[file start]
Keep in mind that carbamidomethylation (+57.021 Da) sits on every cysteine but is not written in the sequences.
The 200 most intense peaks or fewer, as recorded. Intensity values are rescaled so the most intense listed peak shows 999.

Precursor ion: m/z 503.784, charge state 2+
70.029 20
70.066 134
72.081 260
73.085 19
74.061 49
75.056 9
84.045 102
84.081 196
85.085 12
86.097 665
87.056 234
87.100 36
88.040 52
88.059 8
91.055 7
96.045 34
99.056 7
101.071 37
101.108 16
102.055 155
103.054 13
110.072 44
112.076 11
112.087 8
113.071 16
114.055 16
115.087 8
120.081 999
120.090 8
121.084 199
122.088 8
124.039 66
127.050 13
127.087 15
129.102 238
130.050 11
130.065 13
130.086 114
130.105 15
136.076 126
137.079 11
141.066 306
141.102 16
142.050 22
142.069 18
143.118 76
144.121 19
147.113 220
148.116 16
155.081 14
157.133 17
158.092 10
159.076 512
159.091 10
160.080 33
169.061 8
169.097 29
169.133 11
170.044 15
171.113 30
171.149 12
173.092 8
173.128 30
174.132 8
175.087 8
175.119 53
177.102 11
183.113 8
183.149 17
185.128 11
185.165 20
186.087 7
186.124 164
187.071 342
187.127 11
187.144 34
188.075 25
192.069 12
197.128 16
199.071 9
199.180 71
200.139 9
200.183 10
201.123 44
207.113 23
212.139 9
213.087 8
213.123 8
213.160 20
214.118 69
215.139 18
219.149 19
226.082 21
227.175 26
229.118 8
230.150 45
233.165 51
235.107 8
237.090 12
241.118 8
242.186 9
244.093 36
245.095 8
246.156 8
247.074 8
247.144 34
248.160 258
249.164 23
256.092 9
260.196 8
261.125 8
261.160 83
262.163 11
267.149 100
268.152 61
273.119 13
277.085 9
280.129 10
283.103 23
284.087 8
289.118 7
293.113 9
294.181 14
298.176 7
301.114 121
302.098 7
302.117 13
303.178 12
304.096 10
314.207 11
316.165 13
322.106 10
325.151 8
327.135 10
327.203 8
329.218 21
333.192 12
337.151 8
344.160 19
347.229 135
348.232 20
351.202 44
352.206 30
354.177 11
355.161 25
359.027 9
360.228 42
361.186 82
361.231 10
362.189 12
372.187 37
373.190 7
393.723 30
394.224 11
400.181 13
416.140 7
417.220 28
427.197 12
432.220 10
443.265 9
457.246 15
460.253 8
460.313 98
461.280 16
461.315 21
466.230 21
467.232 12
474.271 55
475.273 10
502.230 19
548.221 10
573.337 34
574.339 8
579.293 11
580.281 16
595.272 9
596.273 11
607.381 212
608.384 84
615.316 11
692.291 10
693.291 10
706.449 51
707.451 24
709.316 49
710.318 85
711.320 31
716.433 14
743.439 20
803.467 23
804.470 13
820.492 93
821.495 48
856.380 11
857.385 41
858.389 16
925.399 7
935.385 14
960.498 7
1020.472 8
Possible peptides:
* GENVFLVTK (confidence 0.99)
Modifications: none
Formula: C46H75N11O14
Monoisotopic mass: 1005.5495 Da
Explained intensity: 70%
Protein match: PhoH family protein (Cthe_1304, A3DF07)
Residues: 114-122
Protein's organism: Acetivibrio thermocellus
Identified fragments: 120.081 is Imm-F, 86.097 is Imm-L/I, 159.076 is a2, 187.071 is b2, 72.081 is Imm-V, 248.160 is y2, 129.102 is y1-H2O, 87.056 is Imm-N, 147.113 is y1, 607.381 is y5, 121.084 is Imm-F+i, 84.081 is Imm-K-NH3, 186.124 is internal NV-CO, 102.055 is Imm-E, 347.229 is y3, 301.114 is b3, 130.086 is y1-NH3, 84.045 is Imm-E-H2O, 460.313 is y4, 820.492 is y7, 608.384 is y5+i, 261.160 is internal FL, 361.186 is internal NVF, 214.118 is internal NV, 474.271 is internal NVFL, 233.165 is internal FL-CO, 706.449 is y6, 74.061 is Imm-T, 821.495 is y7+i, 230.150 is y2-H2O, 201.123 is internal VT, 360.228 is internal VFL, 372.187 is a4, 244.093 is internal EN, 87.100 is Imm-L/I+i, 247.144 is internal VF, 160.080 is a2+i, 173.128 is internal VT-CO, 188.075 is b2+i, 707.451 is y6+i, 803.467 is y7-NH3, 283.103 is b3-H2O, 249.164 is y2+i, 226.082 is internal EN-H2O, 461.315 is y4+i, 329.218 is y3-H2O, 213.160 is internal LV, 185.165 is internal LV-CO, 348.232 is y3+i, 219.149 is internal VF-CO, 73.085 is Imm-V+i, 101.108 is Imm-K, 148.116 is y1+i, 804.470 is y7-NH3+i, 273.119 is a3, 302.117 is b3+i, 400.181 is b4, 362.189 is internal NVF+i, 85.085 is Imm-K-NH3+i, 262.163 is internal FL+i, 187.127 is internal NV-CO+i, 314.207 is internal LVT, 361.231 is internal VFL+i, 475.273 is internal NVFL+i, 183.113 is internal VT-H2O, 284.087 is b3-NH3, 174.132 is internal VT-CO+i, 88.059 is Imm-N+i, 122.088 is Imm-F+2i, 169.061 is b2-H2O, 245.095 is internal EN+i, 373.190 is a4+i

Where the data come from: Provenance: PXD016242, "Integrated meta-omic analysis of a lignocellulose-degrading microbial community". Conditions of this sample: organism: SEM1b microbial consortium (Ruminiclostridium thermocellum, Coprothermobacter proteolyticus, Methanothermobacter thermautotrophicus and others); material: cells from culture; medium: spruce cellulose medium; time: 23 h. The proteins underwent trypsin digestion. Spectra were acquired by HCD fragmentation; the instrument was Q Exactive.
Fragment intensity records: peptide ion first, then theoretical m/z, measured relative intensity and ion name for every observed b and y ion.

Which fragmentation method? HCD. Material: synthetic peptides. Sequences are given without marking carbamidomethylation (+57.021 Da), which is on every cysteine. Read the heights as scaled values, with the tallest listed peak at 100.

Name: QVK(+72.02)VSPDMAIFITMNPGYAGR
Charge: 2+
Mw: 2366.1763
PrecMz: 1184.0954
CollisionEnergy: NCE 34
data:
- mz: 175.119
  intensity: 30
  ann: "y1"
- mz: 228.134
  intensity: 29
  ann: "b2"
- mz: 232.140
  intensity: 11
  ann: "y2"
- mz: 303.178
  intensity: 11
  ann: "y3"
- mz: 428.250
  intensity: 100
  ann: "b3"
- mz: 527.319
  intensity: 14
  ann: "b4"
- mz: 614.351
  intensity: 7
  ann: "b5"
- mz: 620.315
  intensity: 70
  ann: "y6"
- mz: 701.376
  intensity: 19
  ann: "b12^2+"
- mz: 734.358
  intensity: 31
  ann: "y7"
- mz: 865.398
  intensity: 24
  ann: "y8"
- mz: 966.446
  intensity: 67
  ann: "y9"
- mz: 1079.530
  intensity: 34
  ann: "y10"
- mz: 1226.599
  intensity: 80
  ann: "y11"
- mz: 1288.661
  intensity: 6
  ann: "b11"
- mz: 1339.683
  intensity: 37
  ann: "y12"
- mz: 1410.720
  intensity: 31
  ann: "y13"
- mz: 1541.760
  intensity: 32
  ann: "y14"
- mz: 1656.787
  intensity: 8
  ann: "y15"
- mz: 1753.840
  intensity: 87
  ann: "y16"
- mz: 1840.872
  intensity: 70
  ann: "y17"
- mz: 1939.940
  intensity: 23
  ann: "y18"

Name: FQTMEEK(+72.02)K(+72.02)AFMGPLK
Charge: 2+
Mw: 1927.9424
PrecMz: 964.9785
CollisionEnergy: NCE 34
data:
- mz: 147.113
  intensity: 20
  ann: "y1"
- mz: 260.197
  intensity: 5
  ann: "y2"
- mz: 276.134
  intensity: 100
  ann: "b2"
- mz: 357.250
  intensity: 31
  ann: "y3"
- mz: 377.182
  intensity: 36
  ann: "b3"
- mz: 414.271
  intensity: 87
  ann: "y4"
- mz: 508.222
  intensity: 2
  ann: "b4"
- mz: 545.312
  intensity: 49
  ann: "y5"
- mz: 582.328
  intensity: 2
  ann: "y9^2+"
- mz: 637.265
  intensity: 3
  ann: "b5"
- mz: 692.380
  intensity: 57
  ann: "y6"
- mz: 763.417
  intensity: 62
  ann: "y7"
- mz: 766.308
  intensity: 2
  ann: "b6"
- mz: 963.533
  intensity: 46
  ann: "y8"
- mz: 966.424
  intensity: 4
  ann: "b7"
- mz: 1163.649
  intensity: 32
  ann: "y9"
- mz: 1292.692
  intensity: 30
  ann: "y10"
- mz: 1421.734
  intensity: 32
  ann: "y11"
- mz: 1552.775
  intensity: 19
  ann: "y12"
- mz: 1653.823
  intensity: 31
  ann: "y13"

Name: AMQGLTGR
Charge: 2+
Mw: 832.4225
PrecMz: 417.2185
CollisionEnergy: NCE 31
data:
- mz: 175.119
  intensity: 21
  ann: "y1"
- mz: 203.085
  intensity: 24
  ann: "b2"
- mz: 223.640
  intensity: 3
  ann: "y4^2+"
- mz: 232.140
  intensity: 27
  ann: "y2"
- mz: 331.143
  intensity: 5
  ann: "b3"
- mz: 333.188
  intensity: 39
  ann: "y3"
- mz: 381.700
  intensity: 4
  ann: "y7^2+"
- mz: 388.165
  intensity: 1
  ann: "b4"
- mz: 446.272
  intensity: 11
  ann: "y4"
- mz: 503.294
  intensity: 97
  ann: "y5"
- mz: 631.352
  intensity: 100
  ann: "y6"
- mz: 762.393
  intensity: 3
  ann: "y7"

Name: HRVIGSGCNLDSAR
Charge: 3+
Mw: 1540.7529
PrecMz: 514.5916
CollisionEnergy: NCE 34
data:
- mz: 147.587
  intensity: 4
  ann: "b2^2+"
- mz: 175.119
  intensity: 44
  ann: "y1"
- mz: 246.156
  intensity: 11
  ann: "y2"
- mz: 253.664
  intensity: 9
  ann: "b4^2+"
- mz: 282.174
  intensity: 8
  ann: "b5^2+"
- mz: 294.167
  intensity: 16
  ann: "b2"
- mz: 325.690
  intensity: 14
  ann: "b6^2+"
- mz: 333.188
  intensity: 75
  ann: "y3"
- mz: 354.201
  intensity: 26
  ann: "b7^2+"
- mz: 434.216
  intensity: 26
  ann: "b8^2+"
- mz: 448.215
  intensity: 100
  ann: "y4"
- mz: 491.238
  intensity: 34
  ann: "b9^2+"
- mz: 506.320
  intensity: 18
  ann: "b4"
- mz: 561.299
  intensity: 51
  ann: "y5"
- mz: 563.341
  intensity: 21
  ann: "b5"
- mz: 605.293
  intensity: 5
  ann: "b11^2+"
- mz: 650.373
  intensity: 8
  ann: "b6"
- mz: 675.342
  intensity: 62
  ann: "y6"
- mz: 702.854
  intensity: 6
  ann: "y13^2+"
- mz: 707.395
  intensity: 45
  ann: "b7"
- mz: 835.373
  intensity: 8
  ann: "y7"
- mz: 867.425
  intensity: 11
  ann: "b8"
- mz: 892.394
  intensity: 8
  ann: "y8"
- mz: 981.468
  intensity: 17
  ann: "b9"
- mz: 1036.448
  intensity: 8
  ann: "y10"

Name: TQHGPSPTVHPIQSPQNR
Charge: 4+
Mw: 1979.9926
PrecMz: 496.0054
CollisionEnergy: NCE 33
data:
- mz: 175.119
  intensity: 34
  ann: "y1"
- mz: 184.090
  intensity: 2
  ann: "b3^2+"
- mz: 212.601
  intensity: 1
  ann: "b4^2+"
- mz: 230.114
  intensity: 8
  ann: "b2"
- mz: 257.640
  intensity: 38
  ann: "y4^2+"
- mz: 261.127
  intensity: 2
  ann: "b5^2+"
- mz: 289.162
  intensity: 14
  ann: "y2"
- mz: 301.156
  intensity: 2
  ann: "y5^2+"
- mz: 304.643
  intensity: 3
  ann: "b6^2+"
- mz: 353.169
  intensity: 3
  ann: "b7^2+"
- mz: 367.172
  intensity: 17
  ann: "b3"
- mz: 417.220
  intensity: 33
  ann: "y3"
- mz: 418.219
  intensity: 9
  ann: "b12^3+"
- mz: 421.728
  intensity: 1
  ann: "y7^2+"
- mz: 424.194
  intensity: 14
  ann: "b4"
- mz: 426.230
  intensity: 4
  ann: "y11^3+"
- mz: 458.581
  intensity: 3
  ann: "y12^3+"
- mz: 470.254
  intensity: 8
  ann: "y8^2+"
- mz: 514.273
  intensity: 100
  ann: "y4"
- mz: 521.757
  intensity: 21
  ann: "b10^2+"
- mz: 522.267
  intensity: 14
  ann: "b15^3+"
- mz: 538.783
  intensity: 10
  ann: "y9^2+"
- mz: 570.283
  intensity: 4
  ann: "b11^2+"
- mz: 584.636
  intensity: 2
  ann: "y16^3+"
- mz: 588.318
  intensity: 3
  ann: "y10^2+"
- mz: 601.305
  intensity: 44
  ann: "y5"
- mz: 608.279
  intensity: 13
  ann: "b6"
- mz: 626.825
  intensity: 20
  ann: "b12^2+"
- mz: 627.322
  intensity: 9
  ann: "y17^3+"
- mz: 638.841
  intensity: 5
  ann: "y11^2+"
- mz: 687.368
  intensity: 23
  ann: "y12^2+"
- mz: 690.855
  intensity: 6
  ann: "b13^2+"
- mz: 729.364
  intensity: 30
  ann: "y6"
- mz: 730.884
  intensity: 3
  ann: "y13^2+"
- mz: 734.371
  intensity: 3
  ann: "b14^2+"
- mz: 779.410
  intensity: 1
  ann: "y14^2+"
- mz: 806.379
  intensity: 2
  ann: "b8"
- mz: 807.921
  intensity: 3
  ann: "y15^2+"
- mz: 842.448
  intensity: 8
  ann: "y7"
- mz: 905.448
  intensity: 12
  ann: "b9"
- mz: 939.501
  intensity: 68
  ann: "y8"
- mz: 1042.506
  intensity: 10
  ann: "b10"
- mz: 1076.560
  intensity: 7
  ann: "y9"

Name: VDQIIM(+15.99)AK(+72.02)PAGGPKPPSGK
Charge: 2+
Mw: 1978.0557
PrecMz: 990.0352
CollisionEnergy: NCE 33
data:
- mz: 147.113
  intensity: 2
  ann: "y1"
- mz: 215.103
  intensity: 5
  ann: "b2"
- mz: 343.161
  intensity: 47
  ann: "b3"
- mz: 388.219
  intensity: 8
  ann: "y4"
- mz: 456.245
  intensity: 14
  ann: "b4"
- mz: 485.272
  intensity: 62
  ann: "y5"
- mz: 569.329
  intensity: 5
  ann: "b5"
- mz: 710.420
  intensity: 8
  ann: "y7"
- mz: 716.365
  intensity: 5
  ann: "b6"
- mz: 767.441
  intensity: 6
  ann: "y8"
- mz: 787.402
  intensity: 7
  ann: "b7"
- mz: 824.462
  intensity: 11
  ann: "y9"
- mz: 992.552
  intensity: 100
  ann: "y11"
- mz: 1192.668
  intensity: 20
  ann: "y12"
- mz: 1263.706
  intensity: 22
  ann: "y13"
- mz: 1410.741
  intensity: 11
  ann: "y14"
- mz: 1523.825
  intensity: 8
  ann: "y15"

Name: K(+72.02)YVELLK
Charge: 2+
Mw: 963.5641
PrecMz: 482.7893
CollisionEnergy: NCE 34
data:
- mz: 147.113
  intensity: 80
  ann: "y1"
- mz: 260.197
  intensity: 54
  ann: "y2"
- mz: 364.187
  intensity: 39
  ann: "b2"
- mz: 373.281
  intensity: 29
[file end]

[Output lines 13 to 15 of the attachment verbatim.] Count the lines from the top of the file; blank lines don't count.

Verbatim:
86.097 665
87.056 234
87.100 36